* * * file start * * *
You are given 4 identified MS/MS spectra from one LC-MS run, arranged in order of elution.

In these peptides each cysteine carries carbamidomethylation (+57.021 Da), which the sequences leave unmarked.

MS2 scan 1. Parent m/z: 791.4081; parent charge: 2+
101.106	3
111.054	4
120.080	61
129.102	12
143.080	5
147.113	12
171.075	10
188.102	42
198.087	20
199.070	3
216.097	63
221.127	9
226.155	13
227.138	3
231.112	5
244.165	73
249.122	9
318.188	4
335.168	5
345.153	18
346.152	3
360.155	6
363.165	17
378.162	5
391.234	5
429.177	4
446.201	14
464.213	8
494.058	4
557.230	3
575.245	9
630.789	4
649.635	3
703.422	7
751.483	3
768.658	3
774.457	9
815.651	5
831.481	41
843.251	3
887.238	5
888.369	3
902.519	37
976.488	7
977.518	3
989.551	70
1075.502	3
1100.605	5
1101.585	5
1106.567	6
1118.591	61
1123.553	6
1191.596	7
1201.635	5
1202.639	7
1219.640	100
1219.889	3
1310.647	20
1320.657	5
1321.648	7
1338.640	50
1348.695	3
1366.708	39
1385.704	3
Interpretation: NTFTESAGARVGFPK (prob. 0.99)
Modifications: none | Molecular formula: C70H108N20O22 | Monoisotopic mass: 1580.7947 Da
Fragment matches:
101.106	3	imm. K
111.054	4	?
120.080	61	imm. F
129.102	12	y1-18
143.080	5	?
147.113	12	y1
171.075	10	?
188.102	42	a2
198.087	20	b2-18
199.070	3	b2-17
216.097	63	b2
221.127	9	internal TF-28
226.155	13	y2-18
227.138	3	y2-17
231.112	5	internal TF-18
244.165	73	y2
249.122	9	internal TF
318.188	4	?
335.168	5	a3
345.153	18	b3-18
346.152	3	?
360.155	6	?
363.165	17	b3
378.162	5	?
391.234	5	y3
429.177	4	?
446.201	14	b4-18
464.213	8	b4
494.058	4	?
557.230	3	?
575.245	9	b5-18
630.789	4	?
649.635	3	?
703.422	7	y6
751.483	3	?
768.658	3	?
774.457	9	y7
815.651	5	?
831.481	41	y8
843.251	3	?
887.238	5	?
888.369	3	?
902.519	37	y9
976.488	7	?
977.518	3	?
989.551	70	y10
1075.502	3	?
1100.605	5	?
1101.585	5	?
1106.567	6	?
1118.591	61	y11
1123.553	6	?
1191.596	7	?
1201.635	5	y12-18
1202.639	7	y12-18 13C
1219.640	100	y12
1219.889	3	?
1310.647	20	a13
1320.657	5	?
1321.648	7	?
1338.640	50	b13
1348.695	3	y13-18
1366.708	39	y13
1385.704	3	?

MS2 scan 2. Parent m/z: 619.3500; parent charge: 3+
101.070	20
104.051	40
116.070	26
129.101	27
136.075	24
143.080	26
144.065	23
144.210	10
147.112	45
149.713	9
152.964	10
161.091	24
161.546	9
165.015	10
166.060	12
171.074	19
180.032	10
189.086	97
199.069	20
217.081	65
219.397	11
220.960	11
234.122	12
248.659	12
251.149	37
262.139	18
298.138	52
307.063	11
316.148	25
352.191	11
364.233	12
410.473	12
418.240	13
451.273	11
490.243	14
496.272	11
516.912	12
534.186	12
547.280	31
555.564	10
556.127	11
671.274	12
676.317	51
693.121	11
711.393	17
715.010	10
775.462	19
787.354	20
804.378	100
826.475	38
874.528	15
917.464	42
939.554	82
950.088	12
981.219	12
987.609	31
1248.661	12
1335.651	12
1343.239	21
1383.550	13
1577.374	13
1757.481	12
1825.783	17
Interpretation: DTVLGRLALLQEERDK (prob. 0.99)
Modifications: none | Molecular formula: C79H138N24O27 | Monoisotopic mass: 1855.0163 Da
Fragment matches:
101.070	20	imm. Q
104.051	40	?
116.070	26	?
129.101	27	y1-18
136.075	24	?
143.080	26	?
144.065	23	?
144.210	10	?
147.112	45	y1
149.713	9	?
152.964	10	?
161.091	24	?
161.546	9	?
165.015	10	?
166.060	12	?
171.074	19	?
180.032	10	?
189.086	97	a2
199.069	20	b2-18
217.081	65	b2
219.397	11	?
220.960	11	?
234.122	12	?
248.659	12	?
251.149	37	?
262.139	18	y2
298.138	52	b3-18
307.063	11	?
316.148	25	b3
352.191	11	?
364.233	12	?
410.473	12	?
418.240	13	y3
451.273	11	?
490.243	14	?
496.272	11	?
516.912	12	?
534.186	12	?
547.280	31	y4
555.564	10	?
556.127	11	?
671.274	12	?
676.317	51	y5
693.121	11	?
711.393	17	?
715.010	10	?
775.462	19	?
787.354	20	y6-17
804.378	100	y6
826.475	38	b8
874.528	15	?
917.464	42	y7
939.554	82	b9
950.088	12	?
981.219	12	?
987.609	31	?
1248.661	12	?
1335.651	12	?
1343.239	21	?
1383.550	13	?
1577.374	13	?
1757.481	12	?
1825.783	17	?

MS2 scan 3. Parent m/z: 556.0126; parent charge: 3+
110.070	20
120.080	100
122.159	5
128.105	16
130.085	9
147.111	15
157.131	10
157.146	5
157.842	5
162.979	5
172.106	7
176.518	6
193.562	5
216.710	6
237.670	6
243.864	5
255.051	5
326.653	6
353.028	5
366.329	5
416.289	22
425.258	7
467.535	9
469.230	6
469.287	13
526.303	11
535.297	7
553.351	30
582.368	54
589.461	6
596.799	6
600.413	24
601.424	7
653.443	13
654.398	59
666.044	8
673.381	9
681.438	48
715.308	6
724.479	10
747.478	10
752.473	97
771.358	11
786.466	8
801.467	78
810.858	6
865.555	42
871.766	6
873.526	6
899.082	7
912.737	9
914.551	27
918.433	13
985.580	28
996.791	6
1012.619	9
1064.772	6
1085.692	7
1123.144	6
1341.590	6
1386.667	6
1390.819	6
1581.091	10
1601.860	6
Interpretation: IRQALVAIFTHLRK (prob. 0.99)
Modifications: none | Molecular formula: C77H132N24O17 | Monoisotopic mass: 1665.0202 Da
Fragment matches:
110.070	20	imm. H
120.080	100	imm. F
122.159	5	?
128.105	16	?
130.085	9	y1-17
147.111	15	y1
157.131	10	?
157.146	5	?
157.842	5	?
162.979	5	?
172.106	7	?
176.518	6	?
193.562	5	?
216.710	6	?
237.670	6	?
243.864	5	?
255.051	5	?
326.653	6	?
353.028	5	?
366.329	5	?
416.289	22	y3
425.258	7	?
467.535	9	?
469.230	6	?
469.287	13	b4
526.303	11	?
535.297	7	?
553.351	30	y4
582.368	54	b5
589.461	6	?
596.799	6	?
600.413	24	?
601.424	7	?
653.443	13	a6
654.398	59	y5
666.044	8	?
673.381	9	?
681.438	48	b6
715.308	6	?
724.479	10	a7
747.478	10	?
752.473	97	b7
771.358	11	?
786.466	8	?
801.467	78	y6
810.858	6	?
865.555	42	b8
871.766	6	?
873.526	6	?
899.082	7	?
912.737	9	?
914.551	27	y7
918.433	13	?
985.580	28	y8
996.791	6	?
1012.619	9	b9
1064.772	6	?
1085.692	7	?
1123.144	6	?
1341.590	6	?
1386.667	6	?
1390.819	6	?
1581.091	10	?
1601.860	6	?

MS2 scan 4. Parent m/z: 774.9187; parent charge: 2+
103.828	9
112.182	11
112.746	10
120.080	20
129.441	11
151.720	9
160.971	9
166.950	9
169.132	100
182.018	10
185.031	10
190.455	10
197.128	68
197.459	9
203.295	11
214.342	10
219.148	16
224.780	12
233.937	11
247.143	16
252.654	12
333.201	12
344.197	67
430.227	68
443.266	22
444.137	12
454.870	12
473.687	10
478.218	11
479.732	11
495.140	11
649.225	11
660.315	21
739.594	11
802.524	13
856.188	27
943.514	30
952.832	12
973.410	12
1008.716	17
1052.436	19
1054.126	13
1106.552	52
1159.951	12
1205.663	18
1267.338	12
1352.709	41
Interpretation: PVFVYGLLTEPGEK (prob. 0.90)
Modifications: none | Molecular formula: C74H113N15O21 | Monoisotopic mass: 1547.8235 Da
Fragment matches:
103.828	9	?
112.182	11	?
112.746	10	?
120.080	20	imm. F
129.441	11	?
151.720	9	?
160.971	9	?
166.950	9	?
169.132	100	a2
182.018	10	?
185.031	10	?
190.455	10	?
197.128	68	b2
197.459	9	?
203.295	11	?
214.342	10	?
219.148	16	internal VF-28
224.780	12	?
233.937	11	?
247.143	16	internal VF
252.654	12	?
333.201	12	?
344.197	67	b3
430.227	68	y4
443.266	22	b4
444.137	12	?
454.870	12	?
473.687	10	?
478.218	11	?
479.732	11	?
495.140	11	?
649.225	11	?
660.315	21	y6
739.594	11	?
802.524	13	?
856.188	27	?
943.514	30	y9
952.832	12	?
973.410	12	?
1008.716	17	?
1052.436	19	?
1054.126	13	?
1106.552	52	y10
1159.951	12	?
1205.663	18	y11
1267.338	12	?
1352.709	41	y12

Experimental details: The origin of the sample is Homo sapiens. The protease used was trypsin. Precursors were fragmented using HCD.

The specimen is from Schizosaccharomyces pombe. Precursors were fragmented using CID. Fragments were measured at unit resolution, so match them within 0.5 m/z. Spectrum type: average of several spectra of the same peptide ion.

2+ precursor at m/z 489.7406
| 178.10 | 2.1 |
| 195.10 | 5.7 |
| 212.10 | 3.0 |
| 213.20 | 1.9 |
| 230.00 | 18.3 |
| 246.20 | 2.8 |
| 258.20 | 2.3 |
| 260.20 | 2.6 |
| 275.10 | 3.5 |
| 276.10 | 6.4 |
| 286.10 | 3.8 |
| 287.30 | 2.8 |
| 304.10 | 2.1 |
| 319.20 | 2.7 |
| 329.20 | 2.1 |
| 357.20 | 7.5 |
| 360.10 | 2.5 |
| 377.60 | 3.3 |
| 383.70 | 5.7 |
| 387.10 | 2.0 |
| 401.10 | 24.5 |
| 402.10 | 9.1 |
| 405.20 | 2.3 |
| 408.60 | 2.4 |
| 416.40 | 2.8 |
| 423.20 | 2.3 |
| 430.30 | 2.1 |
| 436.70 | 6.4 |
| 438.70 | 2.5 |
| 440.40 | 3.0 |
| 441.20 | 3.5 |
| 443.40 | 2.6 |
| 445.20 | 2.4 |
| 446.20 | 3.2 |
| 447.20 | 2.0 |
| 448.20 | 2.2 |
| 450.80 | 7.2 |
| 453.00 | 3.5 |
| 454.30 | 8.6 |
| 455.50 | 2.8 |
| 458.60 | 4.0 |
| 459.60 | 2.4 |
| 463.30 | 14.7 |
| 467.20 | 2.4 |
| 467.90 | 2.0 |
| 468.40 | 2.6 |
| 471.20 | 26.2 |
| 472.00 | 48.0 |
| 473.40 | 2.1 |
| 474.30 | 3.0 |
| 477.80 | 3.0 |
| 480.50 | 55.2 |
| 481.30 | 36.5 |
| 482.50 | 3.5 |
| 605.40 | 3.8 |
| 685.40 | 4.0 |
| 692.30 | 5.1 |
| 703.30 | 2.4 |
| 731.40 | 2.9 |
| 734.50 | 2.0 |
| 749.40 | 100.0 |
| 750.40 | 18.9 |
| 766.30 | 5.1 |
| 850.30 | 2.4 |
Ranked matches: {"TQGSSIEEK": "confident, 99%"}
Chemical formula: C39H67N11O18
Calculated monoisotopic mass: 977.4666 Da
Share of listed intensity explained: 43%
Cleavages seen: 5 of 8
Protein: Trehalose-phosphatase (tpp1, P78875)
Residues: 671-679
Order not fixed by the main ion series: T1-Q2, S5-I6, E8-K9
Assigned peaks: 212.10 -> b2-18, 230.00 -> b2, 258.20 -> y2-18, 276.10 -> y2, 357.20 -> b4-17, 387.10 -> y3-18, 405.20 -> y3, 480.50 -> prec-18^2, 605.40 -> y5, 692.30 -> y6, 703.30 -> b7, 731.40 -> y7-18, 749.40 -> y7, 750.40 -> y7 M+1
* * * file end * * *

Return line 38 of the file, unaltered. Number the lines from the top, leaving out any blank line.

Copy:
751.483	3